Cost effectiveness of memantine in Alzheimer's disease: an analysis based on a probabilistic Markov model from a UK perspective.Drugs Aging 2004; 21(9):607-20DA
Clinical trials with memantine, an uncompetitive moderate-affinity NMDA antagonist, have shown improved clinical outcomes, increased independence and a trend towards delayed institutionalisation in patients with moderately severe-to-severe Alzheimer's disease. In a randomised double-blind, placebo-controlled, 28-week study conducted in the US, reductions in resource utilisation and total healthcare costs were noted with memantine relative to placebo. While these findings suggest that, compared with placebo, memantine provides cost savings, further analyses may help to quantify potential economic gains over a longer treatment period.
To evaluate the cost effectiveness of memantine therapy compared with no pharmacological treatment in patients with moderately severe-to-severe Alzheimer's disease over a 2-year period.
A Markov model was constructed to simulate patient progression through a series of health states related to severity, dependency (determined by patient scores on the Alzheimer's Disease Cooperative Study-Activities of Daily Living [ADCS-ADL] inventory and residential status ('institutionalisation') with a time horizon of 2 years (each 6-month Markov cycle was repeated four times). Transition probabilities from one health state to another 6 months later were mainly derived from a 28-week, randomised, double-blind, placebo-controlled clinical trial. Inputs related to epidemiological and cost data were derived from a UK longitudinal epidemiological study, while data on quality-adjusted life-years (QALYs) were derived from a Danish longitudinal study. To ensure conservative estimates from the model, the base case analysis assumed drug effectiveness was limited to 12 months. Monte Carlo simulations were performed for each state parameter following definition of a priori distributions for the main variables of the model. Sensitivity analyses included worst case scenario in which memantine was effective for 6 months and one-way sensitivity analyses on key parameters. Finally, a subgroup analysis was performed to determine which patients were most likely to benefit from memantine. Informal care was not included in this model as the costs were considered from National Health Service and Personal Social Services perspective.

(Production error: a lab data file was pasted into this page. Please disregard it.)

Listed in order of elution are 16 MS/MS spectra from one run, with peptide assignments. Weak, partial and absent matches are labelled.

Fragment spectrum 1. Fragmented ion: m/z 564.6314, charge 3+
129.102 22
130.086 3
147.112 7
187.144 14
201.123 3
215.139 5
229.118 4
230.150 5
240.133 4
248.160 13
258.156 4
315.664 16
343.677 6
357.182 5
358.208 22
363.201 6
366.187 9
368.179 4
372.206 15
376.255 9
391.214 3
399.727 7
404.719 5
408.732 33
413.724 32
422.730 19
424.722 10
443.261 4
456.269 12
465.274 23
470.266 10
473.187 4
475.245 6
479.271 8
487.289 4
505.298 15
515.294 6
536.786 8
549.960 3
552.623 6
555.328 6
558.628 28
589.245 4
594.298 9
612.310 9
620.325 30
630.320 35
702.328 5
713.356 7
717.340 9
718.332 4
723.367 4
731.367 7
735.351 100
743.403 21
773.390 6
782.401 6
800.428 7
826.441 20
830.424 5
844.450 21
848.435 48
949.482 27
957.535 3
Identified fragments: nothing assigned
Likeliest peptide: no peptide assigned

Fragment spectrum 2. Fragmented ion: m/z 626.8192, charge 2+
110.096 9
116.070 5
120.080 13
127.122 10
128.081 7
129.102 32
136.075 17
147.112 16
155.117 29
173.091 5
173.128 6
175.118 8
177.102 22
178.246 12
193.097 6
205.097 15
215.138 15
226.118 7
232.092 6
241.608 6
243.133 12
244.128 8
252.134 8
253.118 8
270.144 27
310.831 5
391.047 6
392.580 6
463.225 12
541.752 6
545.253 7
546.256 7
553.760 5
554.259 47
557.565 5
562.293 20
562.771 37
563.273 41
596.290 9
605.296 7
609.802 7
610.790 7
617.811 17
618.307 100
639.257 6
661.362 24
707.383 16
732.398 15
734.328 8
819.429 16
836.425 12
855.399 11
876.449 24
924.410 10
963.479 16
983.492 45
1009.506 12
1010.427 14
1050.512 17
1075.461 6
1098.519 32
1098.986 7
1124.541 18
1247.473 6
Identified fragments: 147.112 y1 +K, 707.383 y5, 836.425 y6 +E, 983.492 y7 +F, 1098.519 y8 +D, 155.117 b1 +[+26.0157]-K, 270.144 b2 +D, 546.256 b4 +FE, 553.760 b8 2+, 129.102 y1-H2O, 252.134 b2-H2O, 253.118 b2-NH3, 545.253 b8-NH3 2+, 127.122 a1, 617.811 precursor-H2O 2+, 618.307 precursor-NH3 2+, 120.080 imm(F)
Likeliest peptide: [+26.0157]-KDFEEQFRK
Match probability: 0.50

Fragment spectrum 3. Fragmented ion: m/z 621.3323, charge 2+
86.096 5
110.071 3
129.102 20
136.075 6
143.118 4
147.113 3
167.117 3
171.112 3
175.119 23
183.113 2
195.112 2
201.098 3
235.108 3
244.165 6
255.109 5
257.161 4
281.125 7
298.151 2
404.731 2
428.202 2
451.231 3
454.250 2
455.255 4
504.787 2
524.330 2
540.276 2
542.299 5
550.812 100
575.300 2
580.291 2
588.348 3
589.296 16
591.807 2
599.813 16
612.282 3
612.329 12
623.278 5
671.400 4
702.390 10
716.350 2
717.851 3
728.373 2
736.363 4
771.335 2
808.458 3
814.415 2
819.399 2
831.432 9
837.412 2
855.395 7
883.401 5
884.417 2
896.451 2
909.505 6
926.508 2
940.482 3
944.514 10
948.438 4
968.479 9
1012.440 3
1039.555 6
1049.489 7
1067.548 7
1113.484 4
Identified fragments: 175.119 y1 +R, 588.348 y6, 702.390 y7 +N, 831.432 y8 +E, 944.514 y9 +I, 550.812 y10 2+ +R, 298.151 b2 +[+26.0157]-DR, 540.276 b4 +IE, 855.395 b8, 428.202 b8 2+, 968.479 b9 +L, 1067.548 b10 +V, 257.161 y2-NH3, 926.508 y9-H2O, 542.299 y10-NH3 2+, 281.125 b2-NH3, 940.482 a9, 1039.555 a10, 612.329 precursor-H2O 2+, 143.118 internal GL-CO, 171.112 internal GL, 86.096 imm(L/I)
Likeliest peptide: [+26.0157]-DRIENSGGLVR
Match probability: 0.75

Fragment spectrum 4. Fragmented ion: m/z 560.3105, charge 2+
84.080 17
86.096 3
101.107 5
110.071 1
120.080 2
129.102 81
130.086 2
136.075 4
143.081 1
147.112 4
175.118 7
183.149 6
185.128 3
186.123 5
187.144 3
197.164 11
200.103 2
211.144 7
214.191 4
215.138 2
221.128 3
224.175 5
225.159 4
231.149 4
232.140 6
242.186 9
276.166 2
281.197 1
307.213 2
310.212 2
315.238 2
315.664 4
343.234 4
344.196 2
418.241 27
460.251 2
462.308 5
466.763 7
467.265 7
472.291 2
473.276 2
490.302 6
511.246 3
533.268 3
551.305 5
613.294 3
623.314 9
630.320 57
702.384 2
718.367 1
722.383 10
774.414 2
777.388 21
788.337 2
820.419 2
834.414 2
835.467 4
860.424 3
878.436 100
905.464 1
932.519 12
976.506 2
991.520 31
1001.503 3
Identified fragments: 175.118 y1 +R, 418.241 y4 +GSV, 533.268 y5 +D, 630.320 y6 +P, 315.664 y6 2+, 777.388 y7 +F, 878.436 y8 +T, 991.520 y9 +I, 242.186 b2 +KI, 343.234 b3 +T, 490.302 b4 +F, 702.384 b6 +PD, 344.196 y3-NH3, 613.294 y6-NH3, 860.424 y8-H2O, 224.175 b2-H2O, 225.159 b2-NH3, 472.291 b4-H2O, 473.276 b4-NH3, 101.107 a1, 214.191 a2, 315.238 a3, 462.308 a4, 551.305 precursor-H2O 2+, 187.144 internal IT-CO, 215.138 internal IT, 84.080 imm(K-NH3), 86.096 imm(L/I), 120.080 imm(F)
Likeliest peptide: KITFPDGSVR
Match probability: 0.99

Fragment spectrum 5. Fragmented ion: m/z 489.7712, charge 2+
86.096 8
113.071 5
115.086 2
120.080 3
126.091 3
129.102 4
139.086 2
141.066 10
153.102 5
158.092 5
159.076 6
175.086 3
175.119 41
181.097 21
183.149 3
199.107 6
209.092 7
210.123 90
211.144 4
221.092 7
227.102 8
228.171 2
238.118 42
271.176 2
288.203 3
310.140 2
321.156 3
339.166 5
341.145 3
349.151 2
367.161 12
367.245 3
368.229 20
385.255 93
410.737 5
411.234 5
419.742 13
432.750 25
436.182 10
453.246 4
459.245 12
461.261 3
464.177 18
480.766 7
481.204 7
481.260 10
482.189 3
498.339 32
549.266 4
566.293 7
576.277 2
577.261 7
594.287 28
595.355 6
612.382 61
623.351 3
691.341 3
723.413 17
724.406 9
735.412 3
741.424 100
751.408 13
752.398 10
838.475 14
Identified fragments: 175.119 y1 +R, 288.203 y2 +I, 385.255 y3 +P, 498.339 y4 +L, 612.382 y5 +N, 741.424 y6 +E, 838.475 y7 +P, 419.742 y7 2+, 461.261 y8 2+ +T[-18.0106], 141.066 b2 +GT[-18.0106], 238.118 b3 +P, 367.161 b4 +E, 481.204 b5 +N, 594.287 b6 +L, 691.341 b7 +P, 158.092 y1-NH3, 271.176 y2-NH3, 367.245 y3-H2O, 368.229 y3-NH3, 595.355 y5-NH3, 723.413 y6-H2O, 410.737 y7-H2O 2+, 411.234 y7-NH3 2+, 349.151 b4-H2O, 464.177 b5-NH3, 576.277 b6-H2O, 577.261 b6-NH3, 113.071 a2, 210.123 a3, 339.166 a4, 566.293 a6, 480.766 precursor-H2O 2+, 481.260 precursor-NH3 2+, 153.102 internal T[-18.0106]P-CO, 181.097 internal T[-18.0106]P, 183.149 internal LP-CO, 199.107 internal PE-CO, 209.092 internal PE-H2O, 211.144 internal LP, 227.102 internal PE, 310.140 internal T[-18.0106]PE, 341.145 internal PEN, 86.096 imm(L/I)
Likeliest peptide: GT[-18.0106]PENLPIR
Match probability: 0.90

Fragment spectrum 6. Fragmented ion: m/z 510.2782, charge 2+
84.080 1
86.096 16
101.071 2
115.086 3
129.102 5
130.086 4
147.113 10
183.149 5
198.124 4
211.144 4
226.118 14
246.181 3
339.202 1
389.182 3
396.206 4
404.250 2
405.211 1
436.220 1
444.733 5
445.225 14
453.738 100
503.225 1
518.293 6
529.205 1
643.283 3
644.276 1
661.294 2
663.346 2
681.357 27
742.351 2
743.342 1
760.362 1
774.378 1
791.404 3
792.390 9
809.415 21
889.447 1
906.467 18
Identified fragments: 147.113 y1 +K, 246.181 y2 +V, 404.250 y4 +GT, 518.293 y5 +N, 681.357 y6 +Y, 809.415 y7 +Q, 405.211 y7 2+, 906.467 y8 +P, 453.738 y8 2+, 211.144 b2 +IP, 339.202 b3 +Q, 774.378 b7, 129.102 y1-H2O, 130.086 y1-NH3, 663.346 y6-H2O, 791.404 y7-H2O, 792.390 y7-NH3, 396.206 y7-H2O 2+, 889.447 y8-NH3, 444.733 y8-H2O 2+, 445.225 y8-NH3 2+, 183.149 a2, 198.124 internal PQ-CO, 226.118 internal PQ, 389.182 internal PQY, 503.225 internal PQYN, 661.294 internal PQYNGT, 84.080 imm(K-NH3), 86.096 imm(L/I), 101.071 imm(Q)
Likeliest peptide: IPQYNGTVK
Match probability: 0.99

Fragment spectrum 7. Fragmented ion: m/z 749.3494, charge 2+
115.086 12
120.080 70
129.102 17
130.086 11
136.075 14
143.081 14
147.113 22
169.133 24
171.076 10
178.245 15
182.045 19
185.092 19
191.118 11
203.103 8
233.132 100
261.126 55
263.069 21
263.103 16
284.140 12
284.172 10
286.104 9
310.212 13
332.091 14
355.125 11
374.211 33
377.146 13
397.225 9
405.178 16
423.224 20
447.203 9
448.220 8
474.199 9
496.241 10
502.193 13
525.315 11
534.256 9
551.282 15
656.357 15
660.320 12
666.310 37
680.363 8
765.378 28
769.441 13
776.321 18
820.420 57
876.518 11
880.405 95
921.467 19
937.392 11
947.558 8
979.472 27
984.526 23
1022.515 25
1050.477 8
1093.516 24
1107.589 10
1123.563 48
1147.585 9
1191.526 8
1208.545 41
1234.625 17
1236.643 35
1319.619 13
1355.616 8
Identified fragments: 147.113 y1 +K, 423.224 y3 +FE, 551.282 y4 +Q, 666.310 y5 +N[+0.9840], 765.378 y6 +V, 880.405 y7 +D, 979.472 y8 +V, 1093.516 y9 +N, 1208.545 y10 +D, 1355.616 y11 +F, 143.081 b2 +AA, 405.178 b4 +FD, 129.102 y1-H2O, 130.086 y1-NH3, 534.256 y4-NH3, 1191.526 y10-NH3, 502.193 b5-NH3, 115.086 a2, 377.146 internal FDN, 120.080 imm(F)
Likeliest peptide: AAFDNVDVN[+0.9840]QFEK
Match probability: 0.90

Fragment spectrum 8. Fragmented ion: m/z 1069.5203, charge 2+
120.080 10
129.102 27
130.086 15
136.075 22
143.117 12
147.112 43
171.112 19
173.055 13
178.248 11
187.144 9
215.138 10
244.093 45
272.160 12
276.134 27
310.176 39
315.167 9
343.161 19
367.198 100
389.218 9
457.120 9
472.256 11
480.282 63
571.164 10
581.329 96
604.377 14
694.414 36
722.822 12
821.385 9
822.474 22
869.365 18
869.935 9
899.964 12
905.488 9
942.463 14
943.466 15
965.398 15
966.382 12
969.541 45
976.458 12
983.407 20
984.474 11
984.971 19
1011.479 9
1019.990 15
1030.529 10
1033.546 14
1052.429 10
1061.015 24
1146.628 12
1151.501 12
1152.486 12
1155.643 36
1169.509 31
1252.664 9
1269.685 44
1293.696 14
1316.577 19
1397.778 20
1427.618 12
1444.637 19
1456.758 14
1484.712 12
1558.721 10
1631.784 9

The base case analysis found that, compared with no treatment, memantine was associated with lower costs and greater clinical effectiveness in terms of years of independence, years in the community and QALYs. Sensitivity analyses supported these findings. For each category of Alzheimer's disease patient examined, treatment with memantine was a cost-effective strategy. The greatest economic gain of memantine treatment was in independent patients with a Mini-Mental State Examination score of > or =10.
This model suggests that memantine treatment is cost effective and provides cost savings compared with no pharmacological treatment. These benefits appear to result from prolonged patient independence and delayed institutionalisation for moderately severe and severe Alzheimer's disease patients on memantine compared with no pharmacological treatment.